I went with my gut. Really a strong feeling or impression that I should persevere for the long haul and stick with my original sighting.

It took all day to circumvent the blocked roadways, defaulting to the narrower paths and byways.

I found a lonely passage through which I could actually see the bridge at the farther end. I struck out at a swift pace, but as I neared my goal that pace slackened and the loneliness turned to dread.

I’m not sure how it happened or when, it was as though I turned away for moment and when I turned back, I was underground. Still, the bridge remained in sight despite this.

I emerged at the bridge in darkness.


Slept in this morning. Was more tired than I thought, and it being overcast helped with the shut eye.

I’ve narrowed my choices down to three and tried to mull through the pros and cons over breakfast. My desired option would be to return the way I came, but I know that will never get a confirmation. So scratch one, leaving two.

The distant hills look inviting aesthetically speaking. I’m not quite sure that my wilderness skills would be up to it, so I would definitely need a confirmation before opting for it.

Still two choices. Can I eliminate the last option, to settle on one?

Late in the day I remembered a name, Lyle the pigeon boy. But why?


Up early this morning. I couldn’t sleep any longer anyway. I had remembered why the name of Lyle the pigeon boy came to me. I had made a promise to someone to find him if I could.

They did not know which bridge he lived under. They just knew the fact that he did.

“Like a troll?” I asked. They thought that was funny, but avoided answering, just exacted the promise, and added that it would be worth my while.

But I was serious after a manner of speaking. I was hoping they would offer some sort of explanation.

Spent the day searching – nothing – which leaves the other bridges to check. A confirmation? That was the third option after all.


Awakened to the patter of raindrops long before dawn. Had to move after it had pooled enough to splash my way. Kept my eyes closed and tried to reclaim the dream that was entertaining me. I could visualize the last image, but it stayed static and would no longer move. I gave up. Instead I turned my thoughts to the day ahead while continuing to rest.

Rest. Exactly what I should be doing today. I decided to put off the matter of Lyle until tomorrow.

No harm in expending some brain power and think through the best way to go about canvassing the other two bridges.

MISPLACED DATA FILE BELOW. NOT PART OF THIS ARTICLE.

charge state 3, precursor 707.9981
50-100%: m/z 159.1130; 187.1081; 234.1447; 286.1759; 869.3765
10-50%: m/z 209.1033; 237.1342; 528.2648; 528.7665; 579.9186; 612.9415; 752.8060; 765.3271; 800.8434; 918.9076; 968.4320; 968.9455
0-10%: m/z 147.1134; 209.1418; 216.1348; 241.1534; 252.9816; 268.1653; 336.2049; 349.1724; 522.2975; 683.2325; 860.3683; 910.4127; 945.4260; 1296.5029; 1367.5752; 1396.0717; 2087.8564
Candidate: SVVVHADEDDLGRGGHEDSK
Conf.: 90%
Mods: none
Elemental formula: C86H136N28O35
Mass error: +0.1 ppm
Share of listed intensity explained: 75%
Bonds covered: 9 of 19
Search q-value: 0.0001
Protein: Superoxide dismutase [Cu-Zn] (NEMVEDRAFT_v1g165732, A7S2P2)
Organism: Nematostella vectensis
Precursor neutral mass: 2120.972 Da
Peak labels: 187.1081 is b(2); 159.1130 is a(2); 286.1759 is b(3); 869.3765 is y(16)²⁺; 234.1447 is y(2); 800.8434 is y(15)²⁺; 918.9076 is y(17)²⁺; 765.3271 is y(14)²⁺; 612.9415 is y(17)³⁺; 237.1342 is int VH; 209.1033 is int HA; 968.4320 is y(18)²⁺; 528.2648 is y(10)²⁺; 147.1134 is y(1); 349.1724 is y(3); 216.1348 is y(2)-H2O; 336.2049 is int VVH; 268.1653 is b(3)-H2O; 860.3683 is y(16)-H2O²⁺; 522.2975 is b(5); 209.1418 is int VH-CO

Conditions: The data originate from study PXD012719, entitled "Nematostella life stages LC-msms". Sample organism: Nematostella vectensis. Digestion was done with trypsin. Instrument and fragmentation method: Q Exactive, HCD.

There shouldn’t be many places to hide on a bridge. If he is hiding.


Before I could tackle the matter of Lyle the pigeon boy, I needed to decide how I was going to get to the next bridge on the river. It had occurred to me that it would be shorter to return the way I came, keeping to the inside of its curve rather than traveling the outer edge.

The only thing unappealing about that course of action is the necessity of entering once more that section that is subterranean. Despite my unease over that route, I chose it.

This time it was not so dark and unnerving. Due no doubt to the fact that the sun was in the right position to illuminate the entire interior.

Still it took all day.


Rose early today. Clear and cool. Lots to do. This bridge is longer and taller than the other. So much more to cover. At first sight nothing seemed to be on the superstructure that was out of the ordinary. It just looked like a logical place to keep pigeons. Started there first.

Found stair access in one of the towers. That followed by a ladder got me up to the service point. No pigeon aerie there. Walked the suspension cable over to the other tower. The same. Crossed to the opposite side, inspected those towers. Same again.

Went underneath next. Two large shelves on each bank. Signs of occupation in one, but obviously in the past.

One bridge to go.


Stayed on the outer side of the river for my route to the third bridge. I could see it from the bridge I was on last night, almost out of sight around the bend. It has no superstructure, so should be easier to search.

About the time that both its ends came into view, I had to detour. The way was blocked and toxic warnings were posted. All might be clear, but I was not going to take the chance they were not.

The detour proved fruitful, yielding more foodstuffs. I’ll pick up more on the way back.

Rounded onto the street that leads to the bridge and was greeted by more toxic warnings. Stymied, will camp out and decide.


This morning I took a closer look at the area surrounding the bridge. From a distance of course. It seems there are even more toxic warning signs than I saw yesterday, especially in the vicinity of the bridge proper.

I was at the point of departing, when a figure appeared from somewhere under the bridge. It was a human, and put up another toxic warning sign. I waved to him (for indeed it was a man), but he first pretended not to see me, then frantically sought to wave me away.

I decided that the warning signs were bogus and he later admitted it when I went down there after him. He’s got pigeons, but won’t discuss anything until tomorrow.


Lyle is an affable soul. Hard to get to know though. In that we have a lot in common.

He is losing his distrust for me. It helped when I produced some food to feed his pigeons.

There are shelves under this bridge as there were with the second. An ideal arrangement in which to set up living quarters and a pigeon cote.

Lyle was so busy tending his charges, he did not notice the mass exodus from the city. And the posted toxic warnings kept the area around him free from curiosity.

Our conversation convinces me that he knows the right direction.

So I blurted out the question to him. Did he want to accompany me? Again I wait.


Lyle is torn. He would go with me if not for his concern for his pigeons. I counter with the observation that I see them getting along just fine without him. Not to be unkind of course, but just point it out.

Besides, I add that he should consider Him who clothes the flowers of the field. And get a proper estimation of his real place in the scheme of things.

We make a short foray beyond the warning signs to retrieve the foodstuffs that I had stashed and look for others.

About the time we turned back, I sensed in him the desire to continue on outward. I mentioned this, back under the bridge. He says it’s true, but…